Follow Open Culture on Twitter!

This is just a quick note to let you know that you can now fol­low Open Cul­ture on Twit­ter. If you sub­scribe, you’ll know when­ev­er we post some­thing new on the site. To get going, cre­ate a Twit­ter account (if you don’t already have one), access our Twit­ter page here, and then click the word “Fol­low” beneath our logo, and you’ll be all set. If you’re won­der­ing what Twit­ter is all about, you can watch this handy video.

Beethoven Symphony No. 5, Arturo Toscanini, 1952

Here’s a nice vin­tage clip that comes out of a YouTube Chan­nel called The Great Per­form­ers, which we’ve added to our page: Best YouTube Col­lec­tions. The video fea­tures Arturo Toscani­ni con­duct­ing Beethoven’s 5th at Carnegie Hall in 1952. You can find the sec­ond move­ment here.

For more clas­si­cal music see:

Free Beethoven and Mozart Record­ings via Pod­cast

Beethoven’s Sym­pho­ny No. 9 — Kara­jan or Mup­pet Style

The Ten Best Clas­si­cal Music Record­ings of 2008

by | Permalink | Make a Comment ( 1 ) |

The Lincoln Revival

lincolnAbra­ham Lin­coln has nev­er exact­ly gone out of fash­ion. More books have been writ­ten about him than any oth­er Amer­i­can pres­i­dent. But even so, he has recent­ly dom­i­nat­ed our thoughts, our pub­lic dis­course, in a way that we haven’t seen in some time. And that’s because he start­ed some­thing in Amer­i­can his­to­ry that end­ed with the inau­gu­ra­tion of Barack Oba­ma last week.

To mark the occa­sion, I want­ed to high­light an excel­lent series of pod­casts that focus­es on Lin­coln and the Civ­il War. Cre­at­ed by the Gilder Lehrman Insti­tute of Amer­i­can His­to­ry, this series fea­tures talks by some of Amer­i­ca’s lead­ing schol­ars of the Civ­il War peri­od, and at least two Pulitzer Prize win­ners. Among the lec­tures, you’ll find the fol­low­ing:

  • Team of Rivals: The Polit­i­cal Genius of Abra­ham Lin­coln (iTune­sU) — Doris Kearns Good­win
  • Cross­roads of Free­dom: Anti­etam (iTune­sU) — James McPher­son
  • No Par­ty Now: Pol­i­tics in The Civ­il War North (iTune­sU) — Adam I.P. Smith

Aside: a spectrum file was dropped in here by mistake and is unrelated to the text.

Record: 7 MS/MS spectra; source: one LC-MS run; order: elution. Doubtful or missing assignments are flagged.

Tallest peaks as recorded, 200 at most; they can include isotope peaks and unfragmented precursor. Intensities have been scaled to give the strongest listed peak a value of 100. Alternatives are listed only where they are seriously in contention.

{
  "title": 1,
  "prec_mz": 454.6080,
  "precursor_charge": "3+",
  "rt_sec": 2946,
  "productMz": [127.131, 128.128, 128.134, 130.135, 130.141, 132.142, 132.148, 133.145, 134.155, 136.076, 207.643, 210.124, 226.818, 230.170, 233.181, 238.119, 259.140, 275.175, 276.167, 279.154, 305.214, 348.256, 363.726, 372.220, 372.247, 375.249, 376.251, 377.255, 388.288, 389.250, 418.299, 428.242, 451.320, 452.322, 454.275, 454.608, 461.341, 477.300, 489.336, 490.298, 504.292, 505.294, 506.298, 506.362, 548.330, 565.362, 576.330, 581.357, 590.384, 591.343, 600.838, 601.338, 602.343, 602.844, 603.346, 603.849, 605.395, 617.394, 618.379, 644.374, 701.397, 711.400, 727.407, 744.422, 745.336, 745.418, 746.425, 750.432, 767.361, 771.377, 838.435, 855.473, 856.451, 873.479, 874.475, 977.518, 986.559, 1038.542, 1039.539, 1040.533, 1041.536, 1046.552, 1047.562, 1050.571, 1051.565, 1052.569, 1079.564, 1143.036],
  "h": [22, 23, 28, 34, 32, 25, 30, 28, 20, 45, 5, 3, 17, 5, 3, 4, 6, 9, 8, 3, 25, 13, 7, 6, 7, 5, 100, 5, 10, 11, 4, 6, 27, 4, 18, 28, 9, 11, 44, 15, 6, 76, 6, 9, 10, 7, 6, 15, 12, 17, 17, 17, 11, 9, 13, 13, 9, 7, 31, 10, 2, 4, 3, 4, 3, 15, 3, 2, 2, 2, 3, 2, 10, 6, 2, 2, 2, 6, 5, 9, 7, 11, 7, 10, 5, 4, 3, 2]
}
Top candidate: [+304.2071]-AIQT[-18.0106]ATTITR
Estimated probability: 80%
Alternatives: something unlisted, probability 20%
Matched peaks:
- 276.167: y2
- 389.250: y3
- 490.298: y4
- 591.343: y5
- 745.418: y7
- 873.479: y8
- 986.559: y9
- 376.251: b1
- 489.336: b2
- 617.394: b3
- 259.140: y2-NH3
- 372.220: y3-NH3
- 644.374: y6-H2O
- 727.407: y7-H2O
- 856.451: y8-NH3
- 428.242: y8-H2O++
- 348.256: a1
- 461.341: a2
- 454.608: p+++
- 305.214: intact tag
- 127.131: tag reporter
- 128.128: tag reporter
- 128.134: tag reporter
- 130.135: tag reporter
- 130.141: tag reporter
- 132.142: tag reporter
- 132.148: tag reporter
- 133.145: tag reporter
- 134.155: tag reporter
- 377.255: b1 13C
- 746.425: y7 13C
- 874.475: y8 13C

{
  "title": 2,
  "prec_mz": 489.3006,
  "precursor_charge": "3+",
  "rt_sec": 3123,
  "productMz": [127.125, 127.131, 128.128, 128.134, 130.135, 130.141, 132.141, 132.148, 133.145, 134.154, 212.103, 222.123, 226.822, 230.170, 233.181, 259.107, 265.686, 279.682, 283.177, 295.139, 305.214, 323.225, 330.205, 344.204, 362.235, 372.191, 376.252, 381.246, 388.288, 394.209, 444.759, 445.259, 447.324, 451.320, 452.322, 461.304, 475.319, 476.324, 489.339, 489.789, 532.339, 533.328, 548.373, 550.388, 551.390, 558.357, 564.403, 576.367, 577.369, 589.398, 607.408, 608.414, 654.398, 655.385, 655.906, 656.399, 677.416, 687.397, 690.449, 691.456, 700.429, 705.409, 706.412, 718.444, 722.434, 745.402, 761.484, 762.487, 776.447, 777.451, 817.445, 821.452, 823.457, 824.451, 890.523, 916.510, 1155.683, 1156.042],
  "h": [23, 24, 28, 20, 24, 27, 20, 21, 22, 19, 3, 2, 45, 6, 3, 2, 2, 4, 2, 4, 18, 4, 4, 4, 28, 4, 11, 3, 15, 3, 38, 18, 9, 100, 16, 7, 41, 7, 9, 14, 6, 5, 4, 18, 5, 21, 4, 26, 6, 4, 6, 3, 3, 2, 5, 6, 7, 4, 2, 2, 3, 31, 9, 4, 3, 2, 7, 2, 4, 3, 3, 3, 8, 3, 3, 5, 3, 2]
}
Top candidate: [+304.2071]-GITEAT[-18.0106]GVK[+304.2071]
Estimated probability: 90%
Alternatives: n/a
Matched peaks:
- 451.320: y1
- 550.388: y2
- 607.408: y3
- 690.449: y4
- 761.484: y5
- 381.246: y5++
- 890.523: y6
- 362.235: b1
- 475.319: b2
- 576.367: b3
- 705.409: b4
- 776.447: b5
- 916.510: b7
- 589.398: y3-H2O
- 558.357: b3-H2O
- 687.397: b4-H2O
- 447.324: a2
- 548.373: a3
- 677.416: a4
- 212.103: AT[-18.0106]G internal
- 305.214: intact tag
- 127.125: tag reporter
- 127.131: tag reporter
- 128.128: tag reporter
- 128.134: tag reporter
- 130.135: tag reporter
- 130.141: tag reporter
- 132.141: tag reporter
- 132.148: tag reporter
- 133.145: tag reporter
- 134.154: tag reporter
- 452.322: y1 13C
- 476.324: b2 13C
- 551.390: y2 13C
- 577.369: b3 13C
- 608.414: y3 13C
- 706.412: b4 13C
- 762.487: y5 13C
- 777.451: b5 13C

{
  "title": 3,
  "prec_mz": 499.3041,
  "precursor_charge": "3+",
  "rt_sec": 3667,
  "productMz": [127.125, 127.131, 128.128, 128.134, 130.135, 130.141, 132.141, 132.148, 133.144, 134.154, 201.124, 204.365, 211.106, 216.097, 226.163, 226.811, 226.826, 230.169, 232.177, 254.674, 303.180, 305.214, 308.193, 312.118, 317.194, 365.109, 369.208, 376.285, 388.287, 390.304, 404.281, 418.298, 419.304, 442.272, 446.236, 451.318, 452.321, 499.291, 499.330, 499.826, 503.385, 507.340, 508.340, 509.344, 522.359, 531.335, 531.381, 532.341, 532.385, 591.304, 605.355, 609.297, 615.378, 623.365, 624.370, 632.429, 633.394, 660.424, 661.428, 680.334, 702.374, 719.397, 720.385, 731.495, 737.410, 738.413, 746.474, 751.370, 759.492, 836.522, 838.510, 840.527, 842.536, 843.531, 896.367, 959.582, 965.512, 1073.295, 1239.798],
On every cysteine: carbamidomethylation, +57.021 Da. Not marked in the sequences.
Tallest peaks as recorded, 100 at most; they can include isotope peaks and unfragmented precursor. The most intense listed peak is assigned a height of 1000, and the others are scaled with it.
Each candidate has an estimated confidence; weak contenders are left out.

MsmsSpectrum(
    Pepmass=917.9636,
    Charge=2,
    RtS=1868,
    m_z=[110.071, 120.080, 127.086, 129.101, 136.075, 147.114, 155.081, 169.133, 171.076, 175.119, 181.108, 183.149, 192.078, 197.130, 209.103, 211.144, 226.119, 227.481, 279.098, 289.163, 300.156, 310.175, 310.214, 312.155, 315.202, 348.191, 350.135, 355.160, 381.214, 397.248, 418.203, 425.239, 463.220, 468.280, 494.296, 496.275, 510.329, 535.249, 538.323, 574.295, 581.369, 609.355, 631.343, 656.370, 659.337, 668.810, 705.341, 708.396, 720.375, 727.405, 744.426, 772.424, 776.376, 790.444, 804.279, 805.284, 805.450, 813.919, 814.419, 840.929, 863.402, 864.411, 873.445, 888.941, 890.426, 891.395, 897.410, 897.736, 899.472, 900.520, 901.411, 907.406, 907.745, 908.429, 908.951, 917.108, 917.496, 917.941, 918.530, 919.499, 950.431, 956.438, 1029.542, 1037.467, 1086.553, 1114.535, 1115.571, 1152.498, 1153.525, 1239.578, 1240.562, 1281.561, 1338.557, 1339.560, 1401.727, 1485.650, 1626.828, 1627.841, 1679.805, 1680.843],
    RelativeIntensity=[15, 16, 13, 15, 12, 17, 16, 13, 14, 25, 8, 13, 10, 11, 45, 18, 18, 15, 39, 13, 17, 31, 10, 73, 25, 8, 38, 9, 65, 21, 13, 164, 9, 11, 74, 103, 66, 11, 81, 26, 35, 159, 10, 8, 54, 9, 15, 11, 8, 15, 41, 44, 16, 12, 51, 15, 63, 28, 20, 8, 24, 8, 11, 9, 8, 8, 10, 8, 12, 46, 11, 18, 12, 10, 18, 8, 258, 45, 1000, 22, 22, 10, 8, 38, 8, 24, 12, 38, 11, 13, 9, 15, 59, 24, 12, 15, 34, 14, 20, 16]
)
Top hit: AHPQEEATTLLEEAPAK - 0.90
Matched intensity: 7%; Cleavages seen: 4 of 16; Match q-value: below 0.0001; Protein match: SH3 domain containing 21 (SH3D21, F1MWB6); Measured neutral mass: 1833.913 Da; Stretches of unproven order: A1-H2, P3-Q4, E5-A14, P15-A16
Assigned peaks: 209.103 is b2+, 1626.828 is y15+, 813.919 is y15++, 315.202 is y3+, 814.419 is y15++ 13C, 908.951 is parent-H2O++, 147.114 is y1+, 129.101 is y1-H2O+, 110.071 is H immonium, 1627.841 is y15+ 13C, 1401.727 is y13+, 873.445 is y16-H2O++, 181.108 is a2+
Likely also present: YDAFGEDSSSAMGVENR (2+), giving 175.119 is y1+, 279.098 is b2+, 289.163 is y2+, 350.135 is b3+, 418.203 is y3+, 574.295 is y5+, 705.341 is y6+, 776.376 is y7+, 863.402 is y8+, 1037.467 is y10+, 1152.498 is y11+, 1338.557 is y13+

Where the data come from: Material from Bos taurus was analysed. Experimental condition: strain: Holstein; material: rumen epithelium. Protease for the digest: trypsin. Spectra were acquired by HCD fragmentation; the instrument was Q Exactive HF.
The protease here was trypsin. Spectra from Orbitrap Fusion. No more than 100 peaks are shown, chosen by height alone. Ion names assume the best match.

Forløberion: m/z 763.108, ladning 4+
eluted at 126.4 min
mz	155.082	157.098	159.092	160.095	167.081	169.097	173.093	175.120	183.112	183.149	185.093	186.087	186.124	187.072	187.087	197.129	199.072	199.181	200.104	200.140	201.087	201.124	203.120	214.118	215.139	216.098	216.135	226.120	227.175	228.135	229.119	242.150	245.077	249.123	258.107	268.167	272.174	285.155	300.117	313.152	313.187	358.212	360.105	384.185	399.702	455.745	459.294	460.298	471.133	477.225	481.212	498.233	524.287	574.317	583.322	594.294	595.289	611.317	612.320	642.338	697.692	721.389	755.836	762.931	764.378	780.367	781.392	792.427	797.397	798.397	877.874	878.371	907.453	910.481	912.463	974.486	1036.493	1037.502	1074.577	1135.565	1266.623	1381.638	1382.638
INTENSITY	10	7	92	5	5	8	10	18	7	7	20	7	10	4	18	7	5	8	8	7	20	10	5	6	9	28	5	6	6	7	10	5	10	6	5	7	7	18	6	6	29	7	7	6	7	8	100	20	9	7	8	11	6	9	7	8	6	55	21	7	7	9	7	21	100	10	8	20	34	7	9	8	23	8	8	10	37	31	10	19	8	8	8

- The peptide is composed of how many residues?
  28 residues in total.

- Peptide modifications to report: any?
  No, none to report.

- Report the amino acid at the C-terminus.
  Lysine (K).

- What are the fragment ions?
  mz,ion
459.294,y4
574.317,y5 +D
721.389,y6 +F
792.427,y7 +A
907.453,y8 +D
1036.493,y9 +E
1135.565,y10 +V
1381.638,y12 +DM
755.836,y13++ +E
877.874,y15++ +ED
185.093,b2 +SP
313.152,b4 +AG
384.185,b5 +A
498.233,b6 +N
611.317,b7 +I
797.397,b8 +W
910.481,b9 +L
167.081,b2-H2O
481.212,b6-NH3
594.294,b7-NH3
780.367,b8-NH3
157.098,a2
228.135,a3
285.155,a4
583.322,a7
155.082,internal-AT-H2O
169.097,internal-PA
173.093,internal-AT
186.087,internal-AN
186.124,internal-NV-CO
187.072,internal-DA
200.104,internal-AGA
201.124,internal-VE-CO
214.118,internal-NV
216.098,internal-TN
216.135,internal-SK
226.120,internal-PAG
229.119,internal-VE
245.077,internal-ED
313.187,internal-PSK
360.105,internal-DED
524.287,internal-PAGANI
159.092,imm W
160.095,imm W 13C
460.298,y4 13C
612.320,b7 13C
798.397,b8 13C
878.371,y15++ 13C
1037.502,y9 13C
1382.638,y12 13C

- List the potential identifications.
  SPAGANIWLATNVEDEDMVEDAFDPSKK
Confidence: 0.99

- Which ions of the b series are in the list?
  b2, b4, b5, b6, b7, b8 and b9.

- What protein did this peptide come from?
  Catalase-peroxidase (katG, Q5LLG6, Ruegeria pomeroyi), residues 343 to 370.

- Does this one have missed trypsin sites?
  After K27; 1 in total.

• Lin­col­n’s Eman­ci­pa­tion Procla­ma­tion (iTune­sU) — Allen Guel­zo
  • Abra­ham Lin­coln: A Biog­ra­pher’s Notes (iTune­sU) — Richard Car­war­dine
  • Race and Reunion: The Civ­il War in Amer­i­can Mem­o­ry (iTune­sU) — David Blight

For those of you who don’t want to work with iTunes, you can access these pre­sen­ta­tions and more at the Gilder Lehrman web­site here. You can also find here a page entire­ly ded­i­cat­ed Abra­ham Lin­coln and relat­ed con­tent.

P.S. Yet more proof that Lin­coln is now every­where. New York­er writer Adam Gop­nik has just released a new book, Angels and Ages, which exam­ines the unique stamp that Dar­win and Lin­coln placed on our mod­ern times. (Both men, by the way, were born on the same day 200 years ago next month.) You can lis­ten here to an inter­view with Gop­nik that was record­ed yes­ter­day.

by | Permalink | Make a Comment ( 1 ) |

Talking with Steven Soderbergh

Here’s a piece from one of my col­leagues, Scott Hutchins. Take it away Scott…

Steven Soder­bergh was in San Fran­cis­co as part of the roll out for his four-and-a-half-hour, two-part epic Che, about the Argen­tin­ian doc­tor turned rev­o­lu­tion­ary Che Gue­vara.  Gue­vara is no stranger to Amer­i­can screens, espe­cial­ly after the pop­u­lar film, The Motor­cy­cle Diaries. So we won­dered why Soder­bergh want­ed to make anoth­er movie about him.  Soder­bergh is wide­ly con­sid­ered one of the most tal­ent­ed direc­tors at work in Hol­ly­wood today, but even some of his fans are scratch­ing their heads over this most recent film.  In the New York­er, film review­er Antho­ny Lane says, ‘I still have no idea what tru­ly quick­ens his heart.’  In this inter­view, we cer­tain­ly dis­cov­ered what gets his blood pump­ing.  Soder­bergh (who also direct­ed Traf­fic, Erin Brokovich, and Sex, Lies and Video­tape) dis­cuss­es his shak­en faith in the pow­er of film, what he has in com­mon with Fidel Cas­tro, and how noth­ing will ever be solved in the Mid­dle East as long as monothe­ists are involved. You can read the full inter­view at